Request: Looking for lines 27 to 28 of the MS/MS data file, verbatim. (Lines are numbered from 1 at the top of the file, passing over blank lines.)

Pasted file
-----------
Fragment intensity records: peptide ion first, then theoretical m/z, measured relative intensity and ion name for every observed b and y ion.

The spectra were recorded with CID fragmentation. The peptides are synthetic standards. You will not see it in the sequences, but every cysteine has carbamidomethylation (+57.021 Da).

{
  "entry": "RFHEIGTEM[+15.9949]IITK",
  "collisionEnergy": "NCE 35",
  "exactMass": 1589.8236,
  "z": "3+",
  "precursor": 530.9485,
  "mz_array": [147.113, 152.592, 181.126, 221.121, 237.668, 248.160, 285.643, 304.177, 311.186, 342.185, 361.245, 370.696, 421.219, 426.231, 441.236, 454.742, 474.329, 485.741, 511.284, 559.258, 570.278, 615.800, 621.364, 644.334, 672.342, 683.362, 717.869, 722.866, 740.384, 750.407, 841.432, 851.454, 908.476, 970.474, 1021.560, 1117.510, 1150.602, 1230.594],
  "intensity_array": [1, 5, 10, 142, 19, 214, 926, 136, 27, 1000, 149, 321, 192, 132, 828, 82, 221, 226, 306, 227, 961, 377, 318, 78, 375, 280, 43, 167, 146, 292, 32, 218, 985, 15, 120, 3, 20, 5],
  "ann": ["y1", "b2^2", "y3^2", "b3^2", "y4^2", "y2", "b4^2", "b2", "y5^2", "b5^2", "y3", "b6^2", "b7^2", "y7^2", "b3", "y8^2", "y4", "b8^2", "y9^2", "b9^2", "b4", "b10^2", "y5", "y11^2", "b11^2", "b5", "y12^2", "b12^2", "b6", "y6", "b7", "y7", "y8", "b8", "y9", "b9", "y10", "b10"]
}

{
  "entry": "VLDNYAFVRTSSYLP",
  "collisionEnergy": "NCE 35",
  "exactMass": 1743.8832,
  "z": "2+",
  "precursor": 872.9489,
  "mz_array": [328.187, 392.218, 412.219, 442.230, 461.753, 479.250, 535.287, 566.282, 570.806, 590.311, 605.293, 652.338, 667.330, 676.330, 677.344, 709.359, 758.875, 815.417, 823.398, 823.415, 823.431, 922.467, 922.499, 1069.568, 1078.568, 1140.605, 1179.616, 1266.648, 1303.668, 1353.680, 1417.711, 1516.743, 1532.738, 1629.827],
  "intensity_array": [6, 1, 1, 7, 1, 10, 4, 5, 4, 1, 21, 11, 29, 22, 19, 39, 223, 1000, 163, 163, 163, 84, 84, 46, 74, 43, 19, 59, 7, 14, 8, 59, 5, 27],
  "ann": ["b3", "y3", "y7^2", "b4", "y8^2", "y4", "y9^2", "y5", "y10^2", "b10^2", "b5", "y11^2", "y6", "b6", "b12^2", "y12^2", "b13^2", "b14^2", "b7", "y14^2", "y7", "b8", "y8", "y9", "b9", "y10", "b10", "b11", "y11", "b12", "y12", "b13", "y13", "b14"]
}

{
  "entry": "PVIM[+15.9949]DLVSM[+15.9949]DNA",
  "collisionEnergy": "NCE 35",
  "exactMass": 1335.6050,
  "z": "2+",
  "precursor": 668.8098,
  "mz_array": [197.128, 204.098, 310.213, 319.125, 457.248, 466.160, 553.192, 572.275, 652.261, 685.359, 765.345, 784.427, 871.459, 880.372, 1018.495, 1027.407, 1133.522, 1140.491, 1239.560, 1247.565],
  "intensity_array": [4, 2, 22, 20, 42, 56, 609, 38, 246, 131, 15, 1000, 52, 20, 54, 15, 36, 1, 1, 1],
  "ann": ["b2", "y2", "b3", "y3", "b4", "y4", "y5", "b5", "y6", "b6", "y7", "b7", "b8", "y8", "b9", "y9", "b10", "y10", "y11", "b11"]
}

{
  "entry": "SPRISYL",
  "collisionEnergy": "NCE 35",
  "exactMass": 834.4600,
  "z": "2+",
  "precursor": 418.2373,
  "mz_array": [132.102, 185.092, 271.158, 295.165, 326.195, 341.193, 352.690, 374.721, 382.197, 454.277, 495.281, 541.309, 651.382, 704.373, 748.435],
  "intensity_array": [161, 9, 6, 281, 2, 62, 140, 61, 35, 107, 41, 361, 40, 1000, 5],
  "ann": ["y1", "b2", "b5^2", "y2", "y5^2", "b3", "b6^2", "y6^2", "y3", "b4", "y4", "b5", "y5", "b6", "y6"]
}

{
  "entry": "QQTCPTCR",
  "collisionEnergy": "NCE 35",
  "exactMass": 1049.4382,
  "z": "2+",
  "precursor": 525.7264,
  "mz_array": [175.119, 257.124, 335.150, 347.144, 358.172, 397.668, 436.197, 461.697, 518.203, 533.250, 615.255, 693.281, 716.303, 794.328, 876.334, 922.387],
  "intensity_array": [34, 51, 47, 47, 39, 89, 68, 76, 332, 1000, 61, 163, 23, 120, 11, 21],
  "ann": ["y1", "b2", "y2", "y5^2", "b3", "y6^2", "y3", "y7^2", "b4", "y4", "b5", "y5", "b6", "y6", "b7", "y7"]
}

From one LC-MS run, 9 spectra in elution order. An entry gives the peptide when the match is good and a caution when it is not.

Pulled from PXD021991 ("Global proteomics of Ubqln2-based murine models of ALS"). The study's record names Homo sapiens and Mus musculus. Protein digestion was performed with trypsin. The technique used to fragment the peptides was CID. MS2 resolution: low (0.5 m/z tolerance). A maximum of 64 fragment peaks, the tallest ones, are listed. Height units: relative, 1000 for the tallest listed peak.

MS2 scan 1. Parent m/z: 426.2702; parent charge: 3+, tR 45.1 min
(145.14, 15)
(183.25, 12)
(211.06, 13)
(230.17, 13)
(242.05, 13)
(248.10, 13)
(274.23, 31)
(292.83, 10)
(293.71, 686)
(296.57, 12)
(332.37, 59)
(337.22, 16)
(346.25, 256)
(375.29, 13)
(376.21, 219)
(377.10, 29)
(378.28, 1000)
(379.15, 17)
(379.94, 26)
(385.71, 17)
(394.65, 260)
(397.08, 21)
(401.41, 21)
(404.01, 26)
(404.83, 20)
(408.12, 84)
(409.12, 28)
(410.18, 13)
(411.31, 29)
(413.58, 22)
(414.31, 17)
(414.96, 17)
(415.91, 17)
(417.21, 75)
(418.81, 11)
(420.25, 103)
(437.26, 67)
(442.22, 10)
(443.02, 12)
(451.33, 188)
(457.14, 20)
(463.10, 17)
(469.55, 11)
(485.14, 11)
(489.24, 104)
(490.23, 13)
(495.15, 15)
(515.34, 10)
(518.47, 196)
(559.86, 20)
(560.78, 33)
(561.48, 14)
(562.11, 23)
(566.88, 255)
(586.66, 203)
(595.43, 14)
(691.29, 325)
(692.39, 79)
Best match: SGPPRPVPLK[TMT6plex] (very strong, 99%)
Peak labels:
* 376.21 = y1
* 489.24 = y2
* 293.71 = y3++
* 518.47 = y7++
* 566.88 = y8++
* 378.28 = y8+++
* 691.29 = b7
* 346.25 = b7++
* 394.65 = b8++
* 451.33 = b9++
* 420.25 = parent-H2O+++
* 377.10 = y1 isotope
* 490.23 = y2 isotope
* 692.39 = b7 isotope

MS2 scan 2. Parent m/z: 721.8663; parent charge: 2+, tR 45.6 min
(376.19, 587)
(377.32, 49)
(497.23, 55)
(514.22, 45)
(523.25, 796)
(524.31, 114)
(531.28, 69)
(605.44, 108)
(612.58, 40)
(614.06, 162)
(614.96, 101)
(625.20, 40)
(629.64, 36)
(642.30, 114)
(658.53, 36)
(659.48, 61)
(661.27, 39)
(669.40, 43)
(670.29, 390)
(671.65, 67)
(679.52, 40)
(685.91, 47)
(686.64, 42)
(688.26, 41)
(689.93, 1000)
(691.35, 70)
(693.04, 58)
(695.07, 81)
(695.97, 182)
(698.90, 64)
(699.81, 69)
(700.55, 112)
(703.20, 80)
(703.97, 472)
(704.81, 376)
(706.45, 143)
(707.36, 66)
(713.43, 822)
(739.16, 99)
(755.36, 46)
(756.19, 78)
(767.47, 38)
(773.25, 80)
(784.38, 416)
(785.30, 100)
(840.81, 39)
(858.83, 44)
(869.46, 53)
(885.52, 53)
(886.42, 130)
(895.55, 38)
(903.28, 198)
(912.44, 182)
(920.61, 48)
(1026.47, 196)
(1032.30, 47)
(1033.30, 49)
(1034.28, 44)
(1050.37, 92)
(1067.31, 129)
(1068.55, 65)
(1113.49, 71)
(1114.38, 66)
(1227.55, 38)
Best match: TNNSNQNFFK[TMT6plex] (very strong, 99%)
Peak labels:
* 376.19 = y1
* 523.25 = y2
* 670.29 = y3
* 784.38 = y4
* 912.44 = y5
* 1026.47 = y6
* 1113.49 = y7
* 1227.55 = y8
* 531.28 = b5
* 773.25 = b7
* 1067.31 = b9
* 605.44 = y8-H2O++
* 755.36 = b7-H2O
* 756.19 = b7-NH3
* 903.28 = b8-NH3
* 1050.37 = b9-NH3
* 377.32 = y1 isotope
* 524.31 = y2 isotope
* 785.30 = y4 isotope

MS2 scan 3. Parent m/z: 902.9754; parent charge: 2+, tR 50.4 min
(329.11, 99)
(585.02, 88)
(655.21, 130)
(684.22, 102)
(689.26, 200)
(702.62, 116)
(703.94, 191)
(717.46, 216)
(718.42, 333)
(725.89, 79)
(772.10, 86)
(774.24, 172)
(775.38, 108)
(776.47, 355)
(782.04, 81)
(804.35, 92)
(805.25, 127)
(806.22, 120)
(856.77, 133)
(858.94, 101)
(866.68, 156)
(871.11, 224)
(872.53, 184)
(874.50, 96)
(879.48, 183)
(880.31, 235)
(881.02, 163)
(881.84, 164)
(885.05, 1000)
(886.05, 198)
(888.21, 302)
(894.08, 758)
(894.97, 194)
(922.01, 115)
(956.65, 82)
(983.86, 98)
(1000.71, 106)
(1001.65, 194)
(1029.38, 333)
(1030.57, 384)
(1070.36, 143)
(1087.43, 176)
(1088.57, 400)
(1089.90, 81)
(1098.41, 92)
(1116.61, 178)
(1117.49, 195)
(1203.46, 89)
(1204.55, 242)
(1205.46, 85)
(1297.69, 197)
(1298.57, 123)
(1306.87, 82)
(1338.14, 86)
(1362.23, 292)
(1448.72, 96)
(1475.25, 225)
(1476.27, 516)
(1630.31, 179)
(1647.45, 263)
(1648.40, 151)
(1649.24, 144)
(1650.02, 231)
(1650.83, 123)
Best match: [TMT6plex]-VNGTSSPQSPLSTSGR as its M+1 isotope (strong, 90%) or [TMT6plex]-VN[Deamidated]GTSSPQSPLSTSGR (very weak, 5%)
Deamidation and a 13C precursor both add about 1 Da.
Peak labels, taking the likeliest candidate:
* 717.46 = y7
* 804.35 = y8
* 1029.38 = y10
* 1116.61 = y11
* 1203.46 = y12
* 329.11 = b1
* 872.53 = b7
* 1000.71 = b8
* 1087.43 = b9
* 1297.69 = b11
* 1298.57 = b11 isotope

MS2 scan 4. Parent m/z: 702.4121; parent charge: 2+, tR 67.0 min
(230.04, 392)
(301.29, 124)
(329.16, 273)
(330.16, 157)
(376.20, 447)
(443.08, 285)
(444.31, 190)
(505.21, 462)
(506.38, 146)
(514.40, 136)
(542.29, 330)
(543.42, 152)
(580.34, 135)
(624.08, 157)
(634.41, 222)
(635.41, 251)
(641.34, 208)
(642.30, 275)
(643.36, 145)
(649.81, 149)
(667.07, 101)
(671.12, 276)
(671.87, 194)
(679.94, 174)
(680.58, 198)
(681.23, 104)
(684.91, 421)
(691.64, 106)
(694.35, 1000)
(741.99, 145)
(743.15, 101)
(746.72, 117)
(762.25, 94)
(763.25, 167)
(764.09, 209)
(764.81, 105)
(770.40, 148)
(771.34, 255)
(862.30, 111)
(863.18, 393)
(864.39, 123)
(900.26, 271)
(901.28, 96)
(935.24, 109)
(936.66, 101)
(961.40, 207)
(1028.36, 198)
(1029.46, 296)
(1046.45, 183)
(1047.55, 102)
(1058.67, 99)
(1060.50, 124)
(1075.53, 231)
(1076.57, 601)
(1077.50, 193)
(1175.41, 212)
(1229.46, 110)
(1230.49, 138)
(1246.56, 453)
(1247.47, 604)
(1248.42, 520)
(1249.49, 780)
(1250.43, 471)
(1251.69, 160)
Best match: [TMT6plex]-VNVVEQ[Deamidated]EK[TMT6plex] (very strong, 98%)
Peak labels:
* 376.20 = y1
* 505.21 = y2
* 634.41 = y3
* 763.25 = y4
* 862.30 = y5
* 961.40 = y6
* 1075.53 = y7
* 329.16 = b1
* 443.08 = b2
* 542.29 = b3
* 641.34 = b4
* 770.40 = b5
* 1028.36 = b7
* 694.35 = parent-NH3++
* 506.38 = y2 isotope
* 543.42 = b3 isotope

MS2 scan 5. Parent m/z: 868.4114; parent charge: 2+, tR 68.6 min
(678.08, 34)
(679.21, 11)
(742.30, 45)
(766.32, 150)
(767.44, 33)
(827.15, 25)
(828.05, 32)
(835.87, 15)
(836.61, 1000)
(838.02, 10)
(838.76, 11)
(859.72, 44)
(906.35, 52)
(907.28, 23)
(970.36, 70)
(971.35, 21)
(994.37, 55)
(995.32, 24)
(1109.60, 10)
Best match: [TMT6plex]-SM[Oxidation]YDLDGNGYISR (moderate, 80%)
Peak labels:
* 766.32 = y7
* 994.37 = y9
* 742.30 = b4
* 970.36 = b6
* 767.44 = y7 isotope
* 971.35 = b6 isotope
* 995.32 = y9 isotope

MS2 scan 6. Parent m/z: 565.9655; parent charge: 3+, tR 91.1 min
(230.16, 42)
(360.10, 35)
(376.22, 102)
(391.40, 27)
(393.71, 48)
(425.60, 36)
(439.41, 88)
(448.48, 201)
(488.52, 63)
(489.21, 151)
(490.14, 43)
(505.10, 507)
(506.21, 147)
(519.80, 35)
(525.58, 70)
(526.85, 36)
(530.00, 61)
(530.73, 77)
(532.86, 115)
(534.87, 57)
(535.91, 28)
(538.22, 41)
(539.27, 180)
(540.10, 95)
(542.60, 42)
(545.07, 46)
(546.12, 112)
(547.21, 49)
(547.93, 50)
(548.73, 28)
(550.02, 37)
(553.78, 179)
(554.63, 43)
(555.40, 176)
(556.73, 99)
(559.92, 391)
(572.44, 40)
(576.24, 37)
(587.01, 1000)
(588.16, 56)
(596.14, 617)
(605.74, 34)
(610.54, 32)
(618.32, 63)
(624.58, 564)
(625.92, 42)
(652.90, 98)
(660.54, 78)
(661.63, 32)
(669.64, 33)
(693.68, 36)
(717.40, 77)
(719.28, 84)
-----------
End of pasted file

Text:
  "z": "2+",
  "precursor": 668.8098,